All fourteen tertiary teachers talked about the importance of managing their emotions during their teaching. Their main reasons were to prevent negative effects of negative emotions on their teaching, on their students, on the student-teacher relationship and also on their internal states. The emotion most likely to be regulated was anger for which the teachers used mainly cognitive and behavioural methods to down-regulate. Some teachers also used methods to up-regulate their enthusiasm to encourage students. The majority of the tertiary teachers thought that positive emotions should not be regulated. The main reason given for positive emotion regulation was to achieve an optimal level of happiness so that students could concentrate on their learning.
Measuring Happiness, Reported Subjective Wellbeing and Emotional Intelligence of the Tertiary Teachers
For the purposes of the present study, three commonly-used questionnaires well-validated to measure happiness, satisfaction, and positive and negative affect were employed. The combined use of multiple and diverse scales for measurement were to allow for a multi-dimensional capture of emotional experience. This included the use of the Assessing Emotions Scale (Schutte, Malouff, & Bhullar, 2009), a 33-item self-report inventory focusing on typical traits indicative of emotional intelligence after the work of Salovey and Mayer (1990). One of the main implications from the questionnaire results is the suggestion that perhaps higher levels of emotional intelligence and positive emotions were related to higher levels of subjective wellbeing among this group of participants.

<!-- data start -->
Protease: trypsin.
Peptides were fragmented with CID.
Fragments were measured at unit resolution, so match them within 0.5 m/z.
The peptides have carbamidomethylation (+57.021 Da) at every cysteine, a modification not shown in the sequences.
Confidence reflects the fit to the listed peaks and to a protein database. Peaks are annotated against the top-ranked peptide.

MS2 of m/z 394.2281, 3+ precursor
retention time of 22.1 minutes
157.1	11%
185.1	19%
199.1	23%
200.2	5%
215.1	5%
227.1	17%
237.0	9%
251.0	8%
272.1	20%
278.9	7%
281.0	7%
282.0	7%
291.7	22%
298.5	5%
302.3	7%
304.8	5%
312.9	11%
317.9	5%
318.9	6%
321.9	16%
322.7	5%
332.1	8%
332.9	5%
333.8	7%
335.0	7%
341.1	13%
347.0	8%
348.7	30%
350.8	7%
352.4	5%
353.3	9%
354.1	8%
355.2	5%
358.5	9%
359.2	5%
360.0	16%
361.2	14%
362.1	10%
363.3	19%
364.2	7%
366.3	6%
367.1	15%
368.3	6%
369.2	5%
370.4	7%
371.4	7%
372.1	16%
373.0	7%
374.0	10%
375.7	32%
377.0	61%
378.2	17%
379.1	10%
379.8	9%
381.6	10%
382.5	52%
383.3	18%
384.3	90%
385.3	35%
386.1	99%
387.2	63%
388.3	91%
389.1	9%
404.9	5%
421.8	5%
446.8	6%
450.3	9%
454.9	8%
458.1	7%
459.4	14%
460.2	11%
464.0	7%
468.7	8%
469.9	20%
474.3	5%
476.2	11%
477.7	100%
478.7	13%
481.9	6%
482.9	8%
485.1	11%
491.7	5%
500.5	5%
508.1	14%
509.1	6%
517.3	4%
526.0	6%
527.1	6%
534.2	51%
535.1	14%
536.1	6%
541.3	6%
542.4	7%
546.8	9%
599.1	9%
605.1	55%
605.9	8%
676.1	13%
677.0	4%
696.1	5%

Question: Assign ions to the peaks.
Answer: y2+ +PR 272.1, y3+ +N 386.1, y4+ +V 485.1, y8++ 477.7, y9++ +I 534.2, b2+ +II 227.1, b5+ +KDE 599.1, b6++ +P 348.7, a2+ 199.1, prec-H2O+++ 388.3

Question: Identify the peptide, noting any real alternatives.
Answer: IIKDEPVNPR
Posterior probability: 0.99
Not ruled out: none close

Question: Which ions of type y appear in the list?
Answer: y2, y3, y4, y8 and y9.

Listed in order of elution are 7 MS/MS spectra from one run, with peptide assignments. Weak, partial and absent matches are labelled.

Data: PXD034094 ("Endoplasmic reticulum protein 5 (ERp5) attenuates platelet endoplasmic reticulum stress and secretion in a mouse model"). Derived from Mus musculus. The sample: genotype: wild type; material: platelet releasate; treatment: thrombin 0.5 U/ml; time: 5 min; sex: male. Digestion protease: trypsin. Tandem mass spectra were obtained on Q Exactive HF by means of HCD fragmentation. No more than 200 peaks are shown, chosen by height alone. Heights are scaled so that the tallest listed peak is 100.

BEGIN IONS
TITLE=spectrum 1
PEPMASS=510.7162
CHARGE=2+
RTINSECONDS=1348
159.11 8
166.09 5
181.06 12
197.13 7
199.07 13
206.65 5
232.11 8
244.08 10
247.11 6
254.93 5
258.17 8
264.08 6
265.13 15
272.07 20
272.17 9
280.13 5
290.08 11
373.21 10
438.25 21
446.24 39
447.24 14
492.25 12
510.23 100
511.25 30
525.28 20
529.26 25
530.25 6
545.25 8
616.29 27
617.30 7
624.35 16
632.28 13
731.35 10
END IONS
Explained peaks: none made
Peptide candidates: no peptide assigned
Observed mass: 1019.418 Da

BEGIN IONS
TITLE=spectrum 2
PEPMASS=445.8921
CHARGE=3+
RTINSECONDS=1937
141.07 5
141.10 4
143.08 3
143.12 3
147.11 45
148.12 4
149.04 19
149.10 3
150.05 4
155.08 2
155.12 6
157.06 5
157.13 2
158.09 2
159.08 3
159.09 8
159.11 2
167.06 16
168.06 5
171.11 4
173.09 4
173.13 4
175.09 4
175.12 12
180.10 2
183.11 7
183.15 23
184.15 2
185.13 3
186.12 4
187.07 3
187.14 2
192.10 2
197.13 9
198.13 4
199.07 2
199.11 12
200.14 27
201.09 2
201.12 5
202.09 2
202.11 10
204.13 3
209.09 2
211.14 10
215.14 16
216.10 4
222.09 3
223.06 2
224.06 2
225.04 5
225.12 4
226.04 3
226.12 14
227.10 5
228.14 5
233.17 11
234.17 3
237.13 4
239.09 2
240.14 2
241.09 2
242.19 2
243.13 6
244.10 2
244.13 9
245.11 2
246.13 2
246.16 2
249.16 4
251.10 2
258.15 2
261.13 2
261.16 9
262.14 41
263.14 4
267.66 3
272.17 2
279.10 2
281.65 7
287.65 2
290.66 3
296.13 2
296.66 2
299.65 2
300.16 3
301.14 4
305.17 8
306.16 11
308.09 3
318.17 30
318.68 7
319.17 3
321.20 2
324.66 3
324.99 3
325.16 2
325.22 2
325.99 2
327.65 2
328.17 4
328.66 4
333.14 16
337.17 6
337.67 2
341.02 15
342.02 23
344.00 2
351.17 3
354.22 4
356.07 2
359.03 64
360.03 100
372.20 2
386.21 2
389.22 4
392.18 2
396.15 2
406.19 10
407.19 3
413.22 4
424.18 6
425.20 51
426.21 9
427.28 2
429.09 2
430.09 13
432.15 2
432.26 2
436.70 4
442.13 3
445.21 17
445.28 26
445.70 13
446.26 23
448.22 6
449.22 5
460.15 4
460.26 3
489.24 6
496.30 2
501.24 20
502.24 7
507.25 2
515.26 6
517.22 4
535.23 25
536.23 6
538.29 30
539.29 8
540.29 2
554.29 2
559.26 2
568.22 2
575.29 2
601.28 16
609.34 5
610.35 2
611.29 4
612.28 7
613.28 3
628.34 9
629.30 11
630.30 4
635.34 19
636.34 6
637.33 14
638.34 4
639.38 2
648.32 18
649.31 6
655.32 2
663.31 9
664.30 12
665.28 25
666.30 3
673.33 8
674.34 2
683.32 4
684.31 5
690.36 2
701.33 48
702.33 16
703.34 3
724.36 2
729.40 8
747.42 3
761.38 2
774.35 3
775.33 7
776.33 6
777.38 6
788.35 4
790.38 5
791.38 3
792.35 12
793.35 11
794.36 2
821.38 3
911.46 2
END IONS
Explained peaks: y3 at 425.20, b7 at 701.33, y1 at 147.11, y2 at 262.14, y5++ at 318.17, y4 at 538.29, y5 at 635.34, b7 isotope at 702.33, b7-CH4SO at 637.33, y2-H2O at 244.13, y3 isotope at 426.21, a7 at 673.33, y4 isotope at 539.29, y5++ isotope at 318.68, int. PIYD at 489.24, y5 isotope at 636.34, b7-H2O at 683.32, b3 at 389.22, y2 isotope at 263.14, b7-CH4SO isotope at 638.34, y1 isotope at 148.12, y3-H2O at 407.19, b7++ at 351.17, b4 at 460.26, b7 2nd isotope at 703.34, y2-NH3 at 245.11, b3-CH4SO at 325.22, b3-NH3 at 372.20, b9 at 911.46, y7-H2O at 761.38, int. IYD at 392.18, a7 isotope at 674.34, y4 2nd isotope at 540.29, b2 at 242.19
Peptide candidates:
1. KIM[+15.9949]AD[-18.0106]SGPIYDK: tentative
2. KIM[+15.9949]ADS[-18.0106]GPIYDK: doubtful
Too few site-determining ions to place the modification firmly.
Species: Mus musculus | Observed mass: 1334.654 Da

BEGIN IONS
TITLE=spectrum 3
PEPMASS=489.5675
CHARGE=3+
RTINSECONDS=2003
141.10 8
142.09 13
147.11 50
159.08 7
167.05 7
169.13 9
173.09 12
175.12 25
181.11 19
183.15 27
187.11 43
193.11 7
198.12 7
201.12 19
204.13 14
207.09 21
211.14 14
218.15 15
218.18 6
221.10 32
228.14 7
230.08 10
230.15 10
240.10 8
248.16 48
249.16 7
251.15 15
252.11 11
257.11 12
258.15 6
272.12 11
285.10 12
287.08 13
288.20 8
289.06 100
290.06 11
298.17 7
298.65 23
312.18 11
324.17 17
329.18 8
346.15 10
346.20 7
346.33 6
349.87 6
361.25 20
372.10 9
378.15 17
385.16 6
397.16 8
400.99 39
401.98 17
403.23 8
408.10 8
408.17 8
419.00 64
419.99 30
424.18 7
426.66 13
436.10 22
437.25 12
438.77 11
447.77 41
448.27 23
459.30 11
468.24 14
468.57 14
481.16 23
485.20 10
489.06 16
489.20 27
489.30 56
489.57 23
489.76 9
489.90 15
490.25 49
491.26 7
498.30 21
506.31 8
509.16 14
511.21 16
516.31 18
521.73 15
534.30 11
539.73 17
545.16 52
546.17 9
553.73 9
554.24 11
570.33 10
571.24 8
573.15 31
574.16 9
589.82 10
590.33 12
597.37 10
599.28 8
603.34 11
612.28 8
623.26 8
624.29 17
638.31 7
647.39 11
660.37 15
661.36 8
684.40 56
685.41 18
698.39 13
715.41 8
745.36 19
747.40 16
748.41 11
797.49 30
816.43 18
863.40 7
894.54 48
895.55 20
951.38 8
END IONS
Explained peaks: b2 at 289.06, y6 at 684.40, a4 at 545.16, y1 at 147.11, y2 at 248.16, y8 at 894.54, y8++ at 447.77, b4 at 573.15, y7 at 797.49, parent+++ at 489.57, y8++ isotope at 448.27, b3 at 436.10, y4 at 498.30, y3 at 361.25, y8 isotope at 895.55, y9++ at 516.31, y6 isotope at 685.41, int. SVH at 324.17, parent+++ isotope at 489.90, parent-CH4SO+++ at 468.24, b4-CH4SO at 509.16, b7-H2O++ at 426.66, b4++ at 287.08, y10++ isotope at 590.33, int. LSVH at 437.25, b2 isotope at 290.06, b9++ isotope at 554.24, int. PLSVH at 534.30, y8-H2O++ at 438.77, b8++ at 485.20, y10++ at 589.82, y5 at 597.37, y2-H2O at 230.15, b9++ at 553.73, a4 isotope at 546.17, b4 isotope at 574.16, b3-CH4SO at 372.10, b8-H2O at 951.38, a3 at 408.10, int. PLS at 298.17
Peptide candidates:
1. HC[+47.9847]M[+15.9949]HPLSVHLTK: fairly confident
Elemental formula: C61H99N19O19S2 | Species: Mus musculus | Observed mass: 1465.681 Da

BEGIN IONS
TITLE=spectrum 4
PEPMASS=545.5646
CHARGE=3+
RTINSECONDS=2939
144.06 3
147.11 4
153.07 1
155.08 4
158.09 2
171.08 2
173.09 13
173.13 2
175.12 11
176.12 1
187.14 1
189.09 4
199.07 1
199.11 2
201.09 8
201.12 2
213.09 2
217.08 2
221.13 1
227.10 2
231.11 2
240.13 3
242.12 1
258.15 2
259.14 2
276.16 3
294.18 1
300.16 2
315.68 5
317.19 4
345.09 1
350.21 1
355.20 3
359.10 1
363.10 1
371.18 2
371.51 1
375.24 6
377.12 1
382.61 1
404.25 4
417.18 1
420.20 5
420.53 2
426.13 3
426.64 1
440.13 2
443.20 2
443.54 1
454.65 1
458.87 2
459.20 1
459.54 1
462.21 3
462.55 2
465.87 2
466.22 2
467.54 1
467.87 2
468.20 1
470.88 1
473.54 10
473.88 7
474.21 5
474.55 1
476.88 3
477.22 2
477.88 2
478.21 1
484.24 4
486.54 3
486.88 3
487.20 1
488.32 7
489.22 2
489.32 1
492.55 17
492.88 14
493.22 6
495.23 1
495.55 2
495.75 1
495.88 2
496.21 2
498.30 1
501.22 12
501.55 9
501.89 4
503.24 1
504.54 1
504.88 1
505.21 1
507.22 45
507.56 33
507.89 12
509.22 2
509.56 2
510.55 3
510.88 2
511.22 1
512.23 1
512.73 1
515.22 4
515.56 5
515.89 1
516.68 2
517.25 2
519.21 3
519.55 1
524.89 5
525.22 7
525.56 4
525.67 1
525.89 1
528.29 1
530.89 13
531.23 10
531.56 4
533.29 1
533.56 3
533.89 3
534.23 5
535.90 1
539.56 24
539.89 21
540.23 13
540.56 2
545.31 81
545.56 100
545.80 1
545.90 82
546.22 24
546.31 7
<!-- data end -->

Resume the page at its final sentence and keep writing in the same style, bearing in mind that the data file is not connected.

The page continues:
Implications for Tertiary Teachers and Tertiary Teaching
This study has opened a brief window into the emotional experiences of a small number of tertiary teachers across public and private providers in Aotearoa New Zealand. The teachers have shared their experiences and understandings of emotion in tertiary teaching. The outcomes and implications from this project are listed below. Whereas these findings cannot be generalized because of the limited number of participants, the similarities established with previous research about teachers generally, suggest that we need to pay attention to the emotions of teachers in tertiary education.